On a hot, crowded Saturday at Venice Beach, Pat King, 19, spots two guys kicking around a Hacky Sack. Hoping to play, too, he whispers the secret password recognized at hack circles around the world: "Mind if I join in?"
The Olympics claim to promote peace and unity, but any hacker will tell you the true goodwill game is Hacky Sack. It has kept warrior guards awake in ancient China, warmed up the legs of soccer players, and helped treat sports injuries by stretching muscles and tendons. In its latest incarnation, though, it's the ultimate neo-hippie sport--the athletic equivalent of tie-dyed clothing or listening to the Grateful Dead.
Officially known as footbag, the game is ubiquitous at rock concerts, on college campuses, in such enclaves as Haight-Ashbury and Harvard Square and anywhere else the laid-back liberal counterculture congregates.
"A friend of mine once asked me, 'Why do you play Hacky Sack? You can't score and you can't win,' " says Matt Jakubowski, 20, a junior at Villanova University. " 'Exactly,' I said."
The modern footbag, a pellet-filled cloth pouch about the size of a plum, was created in 1972 by John Stalberger, an Oregon athlete, to help rehabilitate his injured knee. He coined the term hacky sack , which became synonymous with the game.
Stalberger hawked his invention store-to-store, and it gained momentum when coaches adopted it for training. In 1983, Wham-O, the maker of Frisbees and Hula-Hoops, bought the marketing rights for $1.5 million, and the game spread. (Mattel Inc. bought Wham-O last year, and currently owns the name Hacky Sack.) Now, more than 2 million footbags are sold every year, guesses Bruce Guettich, president of the 12-year-old World Footbag Assn.
The sport, in which any number of players pass the bag through the air using any body part except arms and hands, can be played "everywhere except in line at the bank," says King, who likes to play at Venice Beach, on Santa Monica's Third Street Promenade and in his Mar Vista living room.
Players do not need pads or gloves or a hard body. All they need is a sack, which can be had for as little as $4--or as much as $49. To the uninitiated, the game often feels awkward, like shooting hoops with a golf ball, but regulars say it quickly becomes second nature.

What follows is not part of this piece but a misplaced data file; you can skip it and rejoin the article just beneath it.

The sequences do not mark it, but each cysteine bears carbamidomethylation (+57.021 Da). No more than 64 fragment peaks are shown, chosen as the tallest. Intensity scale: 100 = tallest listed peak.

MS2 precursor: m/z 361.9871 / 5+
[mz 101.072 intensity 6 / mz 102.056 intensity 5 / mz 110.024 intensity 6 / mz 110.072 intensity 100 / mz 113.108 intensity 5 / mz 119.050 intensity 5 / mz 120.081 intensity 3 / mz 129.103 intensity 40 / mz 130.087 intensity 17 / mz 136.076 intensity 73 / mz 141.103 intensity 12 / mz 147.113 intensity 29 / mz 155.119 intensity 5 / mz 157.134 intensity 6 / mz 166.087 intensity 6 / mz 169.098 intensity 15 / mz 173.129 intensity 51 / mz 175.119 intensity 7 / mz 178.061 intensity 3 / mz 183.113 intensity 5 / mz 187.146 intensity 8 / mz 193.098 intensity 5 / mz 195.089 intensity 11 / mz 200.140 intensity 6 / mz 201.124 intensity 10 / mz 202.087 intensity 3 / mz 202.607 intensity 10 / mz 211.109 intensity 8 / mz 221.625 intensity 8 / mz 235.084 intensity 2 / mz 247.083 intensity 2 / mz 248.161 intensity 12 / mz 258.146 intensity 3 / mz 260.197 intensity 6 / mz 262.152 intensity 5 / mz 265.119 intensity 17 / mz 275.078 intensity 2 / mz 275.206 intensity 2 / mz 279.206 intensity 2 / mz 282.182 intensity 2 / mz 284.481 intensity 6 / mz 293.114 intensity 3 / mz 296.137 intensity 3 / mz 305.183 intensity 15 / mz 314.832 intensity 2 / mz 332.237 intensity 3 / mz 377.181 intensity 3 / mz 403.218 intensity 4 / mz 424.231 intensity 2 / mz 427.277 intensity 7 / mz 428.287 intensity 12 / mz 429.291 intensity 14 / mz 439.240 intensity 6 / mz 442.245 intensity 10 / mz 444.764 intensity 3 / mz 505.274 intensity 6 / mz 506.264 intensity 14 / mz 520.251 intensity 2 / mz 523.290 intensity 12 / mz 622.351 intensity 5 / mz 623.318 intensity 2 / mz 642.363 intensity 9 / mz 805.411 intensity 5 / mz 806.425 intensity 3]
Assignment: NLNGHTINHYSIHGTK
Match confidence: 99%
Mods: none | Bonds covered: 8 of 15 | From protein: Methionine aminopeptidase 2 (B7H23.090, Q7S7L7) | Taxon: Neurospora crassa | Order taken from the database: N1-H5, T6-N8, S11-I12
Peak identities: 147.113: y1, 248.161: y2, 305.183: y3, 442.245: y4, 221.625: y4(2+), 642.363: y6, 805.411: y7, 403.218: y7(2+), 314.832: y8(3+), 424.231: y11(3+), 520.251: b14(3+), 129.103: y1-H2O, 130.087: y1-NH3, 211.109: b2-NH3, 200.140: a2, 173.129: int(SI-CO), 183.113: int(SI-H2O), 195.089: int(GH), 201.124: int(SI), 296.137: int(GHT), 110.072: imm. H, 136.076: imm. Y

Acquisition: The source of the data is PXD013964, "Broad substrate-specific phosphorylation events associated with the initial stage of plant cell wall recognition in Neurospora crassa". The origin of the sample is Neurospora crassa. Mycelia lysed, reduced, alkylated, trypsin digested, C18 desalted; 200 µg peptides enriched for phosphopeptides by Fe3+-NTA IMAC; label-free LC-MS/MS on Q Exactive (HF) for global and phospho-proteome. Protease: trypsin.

The WFA oversees the competitive side of the sport, running tournaments and publishing a biannual magazine. But even Guettich admits that the average hacker does not know of the existence of games like footbag golf or footbag net, a distant cousin of volleyball.
Instead, most hackers enjoy the communal spirit the sport offers rather than the competition. Even though it had not been invented in the '60s, Hacky Sack borrows from hippie culture: Many people play barefoot, which is more difficult; the sack comes in colorful, psychedelic patterns; homemade sacks use such natural fillers as peas, rice and corn in lieu of plastic pellets. ("They don't last as long," says Guettich.)
Hacky Sack's reputation as a game of peace, love and understanding may have begun during a 1987 American-Soviet peace walk protesting the arms race. As hack circles developed along the road from Leningrad to Moscow, people joked that summit meetings weren't the answer; the secret to lasting peace among nations lay in the game of Hacky Sack.
The game's dynamics reinforce that image. Everyone is equal in a hack circle.
"You're not working against each other, but working together" to keep the sack in the air, says Berkeley hacker Nancy Hurwitz.
And the more players the merrier. "Anywhere you see a hack circle, if you want to get in, you ask and they let you," says King.
The friendly spirit also manifests itself in the two main rules. The first prohibits self-serves; when putting the sack in play, a player courteously tosses it to someone else for the first kick. The other rule disallows apologies.
In other sports--doubles tennis, for example--a faulty shot is followed by the obligatory "Sorry." But since an aborted hack can always be traced to player error, the apology is both implicit and unnecessary. The other hackers know the landing of the sack on the neighbor's roof was unintentional.
In a break from decorum, some players have been known to throw the sack at anyone who utters the "s-word." "The more pacifist hippies don't go for this, though," says John Tully, a regular at the hemp legalization stand on Venice Beach.
Despite the emphasis on sharing and cooperation, the game still attracts plenty of showoffs displaying their so-called circus tricks: "jesters," "fliers," "clippers" and "stalls," among other showy kicks.
"A lot of 'hacksturbation' goes on," says San Francisco hacker Ben Herzog.
For many, the most attractive aspect of Hacky Sack is apparently its conduciveness to other activities, say Joe Gaddy and Rick Garvey, who help run the Venice Beach hemp stand.
"You can play it with a beer in your hand," says Garvey.
"And a joint in your mouth," adds Gaddy.